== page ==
Print 70 comment(s) - last by Creig.. on Feb 28 at 2:35 PM

Those who wish to avoid system should quit Verizon, AT&T, Comcast, or Time Warner service

After months of delays, a "six strikes" system designed to curb copyright infringement will go live in the United States, affecting customers on many of the nations' top internet service providers (ISPs).  While avoiding the most draconian of punishments proposed in past plans -- severing offenders' internet connections -- the system will carry serious consequences including connection throttling and forced "education" from anti-piracy groups.

The nation's top two mobile carriers -- Verizon Communications Inc. (VZ)/Vodafone Group Plc. (LON:VOD) joint subsidiary Verizon Wireless and AT&T, Inc. (T) -- are both participating (as is Verizon Communications’ cable network).  Also onboard is top cable internet provider Comcast Corp. (CMCSA), a company that knows a thing or two about throttling.  Rounding out the early adopters is Time Warner Cable, Inc. (TWC), a company known for its tireless efforts to stomp out municipal cable.  The group, along with its big media partners, is known as the Center for Copyright Information.

The Daily Dot was the first to report that the system would go online this week.  The system had been delayed for months due to issues with testing servers getting knocked offline by Hurricane Sandy.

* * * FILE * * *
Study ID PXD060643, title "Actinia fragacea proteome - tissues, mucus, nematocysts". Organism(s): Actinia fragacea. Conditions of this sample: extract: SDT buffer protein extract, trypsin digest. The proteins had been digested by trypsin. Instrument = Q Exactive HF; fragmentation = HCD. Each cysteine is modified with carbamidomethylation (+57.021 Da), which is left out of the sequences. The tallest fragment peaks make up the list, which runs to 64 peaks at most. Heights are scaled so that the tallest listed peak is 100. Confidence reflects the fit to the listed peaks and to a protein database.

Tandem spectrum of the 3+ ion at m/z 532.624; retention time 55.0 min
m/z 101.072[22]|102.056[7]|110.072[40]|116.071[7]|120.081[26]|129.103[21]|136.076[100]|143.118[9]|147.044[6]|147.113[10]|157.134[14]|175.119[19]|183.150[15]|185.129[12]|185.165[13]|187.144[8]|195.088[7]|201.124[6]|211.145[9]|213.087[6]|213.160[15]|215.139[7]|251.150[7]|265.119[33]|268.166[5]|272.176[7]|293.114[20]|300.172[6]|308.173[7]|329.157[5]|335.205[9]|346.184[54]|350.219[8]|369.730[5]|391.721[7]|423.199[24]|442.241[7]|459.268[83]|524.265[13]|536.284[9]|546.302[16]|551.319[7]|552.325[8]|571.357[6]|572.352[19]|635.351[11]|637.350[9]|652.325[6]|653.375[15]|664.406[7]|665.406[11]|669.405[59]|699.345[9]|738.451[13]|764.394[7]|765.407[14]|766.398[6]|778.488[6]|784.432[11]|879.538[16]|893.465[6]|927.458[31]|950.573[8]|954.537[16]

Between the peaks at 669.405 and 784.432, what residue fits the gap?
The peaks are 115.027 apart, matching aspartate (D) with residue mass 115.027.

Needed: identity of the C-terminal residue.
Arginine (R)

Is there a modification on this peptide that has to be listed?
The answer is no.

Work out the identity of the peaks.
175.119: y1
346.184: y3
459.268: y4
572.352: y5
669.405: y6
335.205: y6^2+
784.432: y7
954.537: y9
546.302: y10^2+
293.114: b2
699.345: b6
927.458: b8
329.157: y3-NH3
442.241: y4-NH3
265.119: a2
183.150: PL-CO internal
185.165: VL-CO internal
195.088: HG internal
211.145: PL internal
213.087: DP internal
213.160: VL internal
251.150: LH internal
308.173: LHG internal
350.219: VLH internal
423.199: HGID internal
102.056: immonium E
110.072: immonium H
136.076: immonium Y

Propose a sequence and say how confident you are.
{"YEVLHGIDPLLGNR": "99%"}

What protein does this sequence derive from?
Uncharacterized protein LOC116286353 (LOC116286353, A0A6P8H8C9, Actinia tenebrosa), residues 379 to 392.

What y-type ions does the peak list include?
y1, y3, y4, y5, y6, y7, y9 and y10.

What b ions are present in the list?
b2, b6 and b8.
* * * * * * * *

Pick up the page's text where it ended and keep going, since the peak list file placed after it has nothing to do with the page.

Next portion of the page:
The CCI's so-called Copyright Alert System (CAS) just had a shiny new website and promotion video pop up on YouTube, lending credence to the report that the system will be deployed next week.

CCI Website
CCI's new website just went live.

Under the plan, copyright watchdogs like the Recording Industry Association of America (RIAA) and Motion Picture Association of America (MPAA) -- groups that have been internationally involved in convictions or settlements involving their own "theft" of independent artists' work -- will join peer-to-peer networks or BitTorrent transfers and log internet protocol (IP) addresses of people who are downloading "confirmed infringed content".

The first warning carries no action, but later warnings carry ISP-specific "Mitigation actions".  The (sort of) good news is that there is a path to appeal warnings.  Writes the CCI:

There is a $35 filing fee, which may be waived if you meet affordability criteria. The fee will be refunded if your challenge is successful.

Still, the system is a concern for real estate owners and Wi-Fi cafe owners, in that their services could be limited due to their customers’ actions.  In many cases, it would be near impossible for such entities to police their customers’ actions.

The simple solution for business people in that situation is to cancel their service with AT&T, Verizon, Comcast, or Time Warner and seek a local alternative.  

Of course that approach could be difficult in some regions, and may become infeasible if more ISPs jump on the CCI bandwagon.  For now, though, there are alternatives for many customers who want to avoid the system.

Source: Daily Dot

Comments     Threshold